Travel is Political

I’m getting tired of people telling us to keep politics out of our page. Newsflash people, travel is political. Most things in life are inherently political, whether you want to accept it or not. Communities, schools, work, religious groups, sports, and even families all have some sort of political occurrences in their structures, interpersonal interactions, and more. Yes, it’s annoying and greatly concerning how much division and anger the uncomfortable topic of “politics” can create. We despise when people take sides, like sports teams, instead of seeing the need to help the most vulnerable or marginalized people.

So how is Travel Political? Let’s dive in:

1) Access to Resources: if a group has generational wealth or greater access to resources than other groups, they have greater access to leisure time to relax and more privilege and liberty to plan and pay for leisure like travel. Policies and laws established by politicians have historically impacted who has greater access to resources over others.

2) Immigration Status: people have traveled across oceans, mountains, and rivers to seek a better and/or safer life since the dawn of humanity. Animals do this to survive. It’s unfair to label someone as “illegal” and “criminal” when they may have had to uproot their whole family and life from one country due to war, poverty, environmental collapse, discrimination, disease, etc. The USA was founded by the colonization of European immigrant settlers who rampaged Native American communities and benefited financially from forced enslavement and migration of Africans. The USA has also created issues by meddling in other countries’ politics, like in Central America, or Palestine-Israel, of which has caused the huge waves of migration of refugees from those regions. People’s movement will never end so long as there are incentives and freedom to do so, whether it is for survival, or whether it’s for leisure. Topics of migration, immigration, refugees are travel-related and significantly impacted by policies and laws.

3) Saviour Complex: The idea of “saving poor unfortunate souls” is nothing new. Christianity wiped out indigenous tribes, their culture, and spiritual practices worldwide because they were deemed savage, inferior, and evil. European monarchies were closely allied with the Catholic and Protestant churches because together, they held greater power and wealth. Therefore, religion in those times was highly political. Nowadays, when most prefer to see a separation of Church and State, we still observe that people like to travel to feel better about themselves and get the feeling they are making a difference. Some examples of this can be seen by trips planned to convert Africans to Christianity or clean up trash with a non-religious organization. But how much are their efforts hurting versus helping and centering the more privileged person’s experience? Shouldn’t their wealth and efforts be used in political power to help sway policies that have a much more significant impact on people abroad? There are also highly political non-religious organizations that perpetuate the Saviour Complex, like the US government’s Peace Corps or the US Department Agency International Development (USAID). This mindset not only shapes a culture of what is seen as charitable giving through travel, but it also shapes foreign policy and laws abroad.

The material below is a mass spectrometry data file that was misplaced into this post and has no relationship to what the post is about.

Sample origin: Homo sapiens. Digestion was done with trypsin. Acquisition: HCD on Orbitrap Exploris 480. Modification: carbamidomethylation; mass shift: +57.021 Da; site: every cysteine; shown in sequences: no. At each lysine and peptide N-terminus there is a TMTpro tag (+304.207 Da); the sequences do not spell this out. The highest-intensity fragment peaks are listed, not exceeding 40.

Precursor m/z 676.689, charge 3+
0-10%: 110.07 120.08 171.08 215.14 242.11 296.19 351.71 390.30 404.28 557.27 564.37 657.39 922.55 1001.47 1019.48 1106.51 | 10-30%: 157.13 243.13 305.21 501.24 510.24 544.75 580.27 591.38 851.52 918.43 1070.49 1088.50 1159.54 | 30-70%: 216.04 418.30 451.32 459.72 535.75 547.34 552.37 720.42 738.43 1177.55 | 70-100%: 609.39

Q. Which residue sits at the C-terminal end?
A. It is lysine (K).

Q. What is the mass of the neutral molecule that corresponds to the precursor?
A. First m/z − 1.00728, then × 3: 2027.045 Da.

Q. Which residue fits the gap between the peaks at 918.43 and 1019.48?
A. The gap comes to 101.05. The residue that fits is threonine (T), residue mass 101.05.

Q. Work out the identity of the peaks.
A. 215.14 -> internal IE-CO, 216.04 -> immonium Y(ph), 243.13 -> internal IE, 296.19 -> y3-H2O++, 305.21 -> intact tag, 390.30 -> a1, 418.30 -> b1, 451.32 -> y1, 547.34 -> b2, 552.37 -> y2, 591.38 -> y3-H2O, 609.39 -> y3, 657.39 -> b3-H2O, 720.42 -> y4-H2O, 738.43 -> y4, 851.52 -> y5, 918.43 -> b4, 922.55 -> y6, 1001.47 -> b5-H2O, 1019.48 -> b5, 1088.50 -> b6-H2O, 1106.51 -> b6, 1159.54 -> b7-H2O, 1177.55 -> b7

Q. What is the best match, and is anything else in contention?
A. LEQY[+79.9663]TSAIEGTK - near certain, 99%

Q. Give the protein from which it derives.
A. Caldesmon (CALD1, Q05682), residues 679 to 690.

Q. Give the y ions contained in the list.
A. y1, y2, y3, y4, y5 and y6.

4) Passport Privilege: This one almost goes hand in hand with immigration status and access to resources. Are you a citizen who can afford to buy a passport and use it? Do you have legal status that allows you to receive a passport? Does your country passport allow entry into all countries? Or does your country’s standing in the world only grant you and your passport access to a select few countries? The citizens of Japan and Singapore have the most passport privileges as they are able to visit 189 countries each. In comparison, Afghanis have the worst passport privilege as they are only able to visit 25 countries. Politics shape the policies and laws that shape our passport privilege in the world.